As unique as we all are, an awful lot of us want the same things. We want to shake up our current less-than-fulfilling lives. We want to be happier, more loving, forgiving and connected with the people around us. So...we make decisions ("I'm going to hang out with happy people!"); we give ourselves lectures ("If you'd just stop feeling guilty, you'd able to do what you want); and we strive for markers of that accomplishment ("Just go to the completely intimidating party and meet one person!").

Brené Brown, PhD, LMSW, author of The Gifts of Imperfection and research professor at the University of Houston, has spent the last 12 years figuring out what keeps us from the living—despite our best efforts—the kind of wholehearted, fully involved existences that we're trying to lead. It turns out that a lot of the assumptions we hold so dear and we believe will turn around everything are...well...just plain wrong.

1. Fitting In Is Not Belonging

There are so many terms we use every day whose meanings are gauzy, if not downright imprecise—which makes it hard to get your head around what's really going on in your life. For example, contrary to what most of us think: Belonging is not fitting in. In fact, fitting in is the greatest barrier to belonging. Fitting in, I've discovered during the past decade of research, is assessing situations and groups of people, then twisting yourself into a human pretzel in order to get them to let you hang out with them. Belonging is something else entirely—it's showing up and letting yourself be seen and known as you really are—love of gourd painting, intense fear of public speaking and all.

Many us suffer from this split between who we are and who we present to the world in order to be accepted, (Take it from me: I'm an expert fitter-inner!) But we're not letting ourselves be known, and this kind of incongruent living is soul-sucking.

In my research, I've interviewed a lot of people who never fit in, who are what you might call "different": scientists, artists, thinkers. And if you drop down deep into their work and who they are, there is a tremendous amount of self-acceptance. Some of them have to scrap for it, like the rest of us, but most are like this neurophysicist I met who, essentially, told me, "My parents didn't care that I wasn't on the football team, and my parents didn't care that I was awkward and geeky. I was in a group of kids at school who translated books into the Klingon language. And my parents were like, ‘Awesome!' They took me to the Star Trek convention!" He got his sense of belonging from his parents' sense of belonging, and even if we don't get that from Mom and Dad, we have to create it for ourselves as adults—or we will always feel as if we're standing outside of the big human party.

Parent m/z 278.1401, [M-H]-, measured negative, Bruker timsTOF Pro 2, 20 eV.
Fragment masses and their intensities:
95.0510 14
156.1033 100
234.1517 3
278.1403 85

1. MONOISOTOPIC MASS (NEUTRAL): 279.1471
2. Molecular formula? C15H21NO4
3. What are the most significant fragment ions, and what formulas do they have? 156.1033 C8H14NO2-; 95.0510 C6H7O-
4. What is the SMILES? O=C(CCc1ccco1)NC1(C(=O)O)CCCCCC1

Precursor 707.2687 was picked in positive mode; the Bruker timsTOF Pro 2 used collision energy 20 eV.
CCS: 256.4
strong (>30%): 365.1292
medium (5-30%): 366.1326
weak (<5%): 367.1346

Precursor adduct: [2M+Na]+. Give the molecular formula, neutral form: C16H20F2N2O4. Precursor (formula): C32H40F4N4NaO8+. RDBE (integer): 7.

The truth is: Belonging starts with self-acceptance. Your level of belonging, in fact, can never be greater than your level of self-acceptance, because believing that you're enough is what gives you the courage to be authentic, vulnerable and imperfect. When we don't have that, we shape-shift and turn into chameleons; we hustle for the worthiness we already possess.

Read more: Oprah.com Life Lessons we all need to learn Brene Bown

Money - how's your relationship to it?

Money can be one area that really poses problems for people and for their relationships. Have you noticed that money has been an issue for you? If you are in a partnership - are you one of those rare couples who have been able to work out their money together? Work together to plan and save or spend on an equal footing?